Employee burnout is becoming a huge problem in the American workforce

“The legacy nine-to-five workday no longer exists.”
“The legacy nine-to-five workday no longer exists.”
Image: ReutersAmir Cohen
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While companies are posting record profits, Americans are working harder than ever before for a nominal wage increase. The national unemployment rate has been cut in half since 2010 and the economy is projected to grow by almost 50% between 2010 and 2020. Despite this positive outlook, employees are overworked, burned out, and dissatisfied. A recent study my firm conducted, in partnership with Kronos, found that burnout is responsible for up to half of all employee attrition. Employees are working more hours for no additional pay and as a result, they are searching for new jobs. Nearly all employers surveyed agree that improving retention is a critical priority yet many aren’t investing in solving the problem, even though it costs thousands of dollars to replace each employee lost.

Employee productivity has skyrocketed between 2000 and 2014, yet wages and benefits have been stagnant. The Economic Policy Institute shows that productivity increased by 21.6%, yet wages grew by only 1.8% during this time period. Employees are spending more of their time doing work but their compensation hasn’t adjusted to reflect this increase in productivity. The legacy nine-to-five workday no longer exists either, and Gallup estimates that it is now 47 hours for a full-time salaried worker. Technology, especially smartphones and wearables, has greatly expanded the workday even more as employees are expected to respond to business matters anytime or place.

Outside of the workplace, employees are working on weekends and even on vacations. Vacations allow employees to regenerate so they can elevate their productivity upon return. A Project: Time Off study found that more than half left vacation time unused in 2015 because they couldn’t find the time to take them due to a heavy workload. Aside from vacation, employees can’t even find time to take breaks at the office. In a study with Staples Business Advantage, we discovered that about half of employees feel like they cannot get up for a break at all, and just under half eat lunch at their desk. By simply promoting more breaks at work, three out of four workers would feel more productive.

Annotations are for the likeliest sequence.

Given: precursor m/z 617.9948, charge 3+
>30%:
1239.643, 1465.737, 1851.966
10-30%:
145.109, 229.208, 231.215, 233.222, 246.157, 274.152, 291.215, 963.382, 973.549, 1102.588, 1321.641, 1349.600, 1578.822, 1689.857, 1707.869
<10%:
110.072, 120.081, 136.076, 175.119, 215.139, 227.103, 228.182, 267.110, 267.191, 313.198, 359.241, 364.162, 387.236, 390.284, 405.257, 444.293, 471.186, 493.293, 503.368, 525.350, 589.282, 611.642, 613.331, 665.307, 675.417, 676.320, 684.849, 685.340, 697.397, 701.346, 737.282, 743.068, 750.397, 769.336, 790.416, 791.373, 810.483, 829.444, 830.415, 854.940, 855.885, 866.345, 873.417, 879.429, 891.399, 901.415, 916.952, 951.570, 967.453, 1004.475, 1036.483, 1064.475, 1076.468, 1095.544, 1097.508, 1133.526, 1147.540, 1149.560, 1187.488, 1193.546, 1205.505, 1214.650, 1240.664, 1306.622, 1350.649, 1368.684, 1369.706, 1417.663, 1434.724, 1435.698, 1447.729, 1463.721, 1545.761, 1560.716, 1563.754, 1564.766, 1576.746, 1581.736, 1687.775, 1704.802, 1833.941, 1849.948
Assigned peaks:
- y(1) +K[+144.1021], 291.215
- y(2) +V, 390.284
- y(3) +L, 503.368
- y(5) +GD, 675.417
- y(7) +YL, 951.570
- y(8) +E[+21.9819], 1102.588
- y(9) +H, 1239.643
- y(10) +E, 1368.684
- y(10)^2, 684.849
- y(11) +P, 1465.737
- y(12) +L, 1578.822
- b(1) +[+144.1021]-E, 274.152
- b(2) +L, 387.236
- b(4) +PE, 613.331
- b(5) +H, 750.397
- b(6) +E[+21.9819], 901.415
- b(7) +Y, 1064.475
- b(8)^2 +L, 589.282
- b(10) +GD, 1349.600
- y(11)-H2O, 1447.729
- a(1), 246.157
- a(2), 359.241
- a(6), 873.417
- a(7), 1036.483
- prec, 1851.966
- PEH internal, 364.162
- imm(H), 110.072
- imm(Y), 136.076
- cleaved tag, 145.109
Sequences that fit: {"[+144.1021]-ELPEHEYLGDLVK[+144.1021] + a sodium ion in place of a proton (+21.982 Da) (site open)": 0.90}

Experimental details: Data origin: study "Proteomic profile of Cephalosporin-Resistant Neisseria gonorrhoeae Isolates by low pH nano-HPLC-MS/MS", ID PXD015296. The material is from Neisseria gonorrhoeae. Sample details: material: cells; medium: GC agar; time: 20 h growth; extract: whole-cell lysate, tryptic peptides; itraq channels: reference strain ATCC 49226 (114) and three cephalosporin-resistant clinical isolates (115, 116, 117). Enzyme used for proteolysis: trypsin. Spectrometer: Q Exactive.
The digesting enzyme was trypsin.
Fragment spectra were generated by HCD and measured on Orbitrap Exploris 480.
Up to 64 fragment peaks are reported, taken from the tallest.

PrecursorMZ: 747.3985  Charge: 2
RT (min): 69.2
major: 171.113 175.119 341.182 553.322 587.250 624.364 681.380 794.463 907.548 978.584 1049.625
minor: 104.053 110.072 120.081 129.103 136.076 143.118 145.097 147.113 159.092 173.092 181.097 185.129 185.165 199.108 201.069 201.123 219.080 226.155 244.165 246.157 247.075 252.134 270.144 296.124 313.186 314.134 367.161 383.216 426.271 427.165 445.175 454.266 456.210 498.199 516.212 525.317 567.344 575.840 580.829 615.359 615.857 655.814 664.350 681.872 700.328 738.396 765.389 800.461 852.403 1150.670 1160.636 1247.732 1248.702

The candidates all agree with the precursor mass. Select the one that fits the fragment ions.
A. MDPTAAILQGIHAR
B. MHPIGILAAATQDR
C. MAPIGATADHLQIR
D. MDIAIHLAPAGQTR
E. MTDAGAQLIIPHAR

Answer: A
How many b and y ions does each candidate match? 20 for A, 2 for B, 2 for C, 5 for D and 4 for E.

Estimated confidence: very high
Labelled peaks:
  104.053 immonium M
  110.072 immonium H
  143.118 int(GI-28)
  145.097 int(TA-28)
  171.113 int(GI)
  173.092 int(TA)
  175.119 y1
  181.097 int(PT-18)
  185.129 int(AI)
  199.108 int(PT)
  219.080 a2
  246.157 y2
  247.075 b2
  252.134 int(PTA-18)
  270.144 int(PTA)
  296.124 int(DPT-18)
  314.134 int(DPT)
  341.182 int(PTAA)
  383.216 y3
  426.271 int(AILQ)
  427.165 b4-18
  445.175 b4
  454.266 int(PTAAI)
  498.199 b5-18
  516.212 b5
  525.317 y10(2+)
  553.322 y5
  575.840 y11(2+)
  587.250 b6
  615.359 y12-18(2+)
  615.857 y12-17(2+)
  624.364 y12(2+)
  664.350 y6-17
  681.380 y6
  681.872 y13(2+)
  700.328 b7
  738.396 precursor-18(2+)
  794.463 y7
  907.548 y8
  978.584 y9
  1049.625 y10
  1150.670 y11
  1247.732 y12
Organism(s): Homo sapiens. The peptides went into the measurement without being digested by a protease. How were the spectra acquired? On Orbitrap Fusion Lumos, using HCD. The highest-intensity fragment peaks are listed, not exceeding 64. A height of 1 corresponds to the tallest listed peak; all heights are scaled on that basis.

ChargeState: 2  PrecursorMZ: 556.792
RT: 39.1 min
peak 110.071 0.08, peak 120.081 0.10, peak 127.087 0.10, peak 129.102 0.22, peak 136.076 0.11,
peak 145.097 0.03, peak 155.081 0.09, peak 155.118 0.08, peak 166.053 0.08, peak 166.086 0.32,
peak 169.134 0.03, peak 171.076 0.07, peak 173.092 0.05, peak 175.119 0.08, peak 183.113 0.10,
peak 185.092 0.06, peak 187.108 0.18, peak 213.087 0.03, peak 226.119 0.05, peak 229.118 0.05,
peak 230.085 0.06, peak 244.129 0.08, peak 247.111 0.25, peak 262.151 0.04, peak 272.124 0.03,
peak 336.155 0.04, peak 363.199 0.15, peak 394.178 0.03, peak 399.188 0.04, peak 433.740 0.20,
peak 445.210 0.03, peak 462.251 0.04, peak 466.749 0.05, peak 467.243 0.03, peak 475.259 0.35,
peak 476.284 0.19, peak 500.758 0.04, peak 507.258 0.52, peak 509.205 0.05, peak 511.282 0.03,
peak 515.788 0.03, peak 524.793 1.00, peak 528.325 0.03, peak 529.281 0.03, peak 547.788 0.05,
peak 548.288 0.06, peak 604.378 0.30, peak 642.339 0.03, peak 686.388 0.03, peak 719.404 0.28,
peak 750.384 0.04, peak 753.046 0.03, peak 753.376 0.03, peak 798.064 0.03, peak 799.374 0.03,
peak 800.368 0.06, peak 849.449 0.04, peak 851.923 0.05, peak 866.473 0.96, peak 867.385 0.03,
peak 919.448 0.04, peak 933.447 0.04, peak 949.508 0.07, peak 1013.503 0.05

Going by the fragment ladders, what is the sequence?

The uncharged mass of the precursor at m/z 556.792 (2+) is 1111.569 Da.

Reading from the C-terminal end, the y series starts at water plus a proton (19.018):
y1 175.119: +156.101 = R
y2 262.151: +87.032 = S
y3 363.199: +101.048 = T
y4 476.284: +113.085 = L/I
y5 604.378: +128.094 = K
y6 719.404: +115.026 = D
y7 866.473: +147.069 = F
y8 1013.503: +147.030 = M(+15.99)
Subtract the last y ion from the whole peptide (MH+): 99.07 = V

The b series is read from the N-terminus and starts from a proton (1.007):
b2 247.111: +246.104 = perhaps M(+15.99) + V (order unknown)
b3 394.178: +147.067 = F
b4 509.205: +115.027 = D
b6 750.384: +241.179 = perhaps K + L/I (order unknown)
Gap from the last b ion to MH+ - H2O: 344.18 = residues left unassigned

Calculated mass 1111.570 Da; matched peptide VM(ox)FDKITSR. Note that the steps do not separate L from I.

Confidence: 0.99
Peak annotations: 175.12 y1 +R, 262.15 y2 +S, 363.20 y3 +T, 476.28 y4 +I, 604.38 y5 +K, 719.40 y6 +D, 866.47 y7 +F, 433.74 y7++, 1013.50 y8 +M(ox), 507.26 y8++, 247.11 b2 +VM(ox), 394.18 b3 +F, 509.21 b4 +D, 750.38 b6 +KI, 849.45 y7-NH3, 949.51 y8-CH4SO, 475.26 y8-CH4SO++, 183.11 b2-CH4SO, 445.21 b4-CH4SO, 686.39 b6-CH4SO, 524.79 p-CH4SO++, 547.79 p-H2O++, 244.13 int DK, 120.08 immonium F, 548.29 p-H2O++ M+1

Many companies don’t realize how much burnout is impacting an employee’s work-life. For instance, when we asked them about the topic, 67% said that they think their employees have a balanced life, yet about half of employees disagree. Employees don’t even have enough time each week to do personal activities, especially when 64% of managers expect employees to be reachable during that time! When they become overworked, they are naturally more stressed and it negatively impacts their health. In a new study by Accountemps, they reported that work-related pressure has increased in the last five years. When employees are unhealthy, they naturally take more sick days, are less productive, and their entire team bears the burden of their workload as a result.

Companies need to do something about this burnout crisis now because otherwise, they will pay the high price of turnover. With a constant demand on workers to do more with fewer resources, and further advancements in mobile technology, employee burnout will only become a bigger problem. By encouraging employees to take time off, embracing flexible schedules and telecommuting, and promoting wellness programs, companies can prevent burnout from causing turnover and we can have a healthier workforce.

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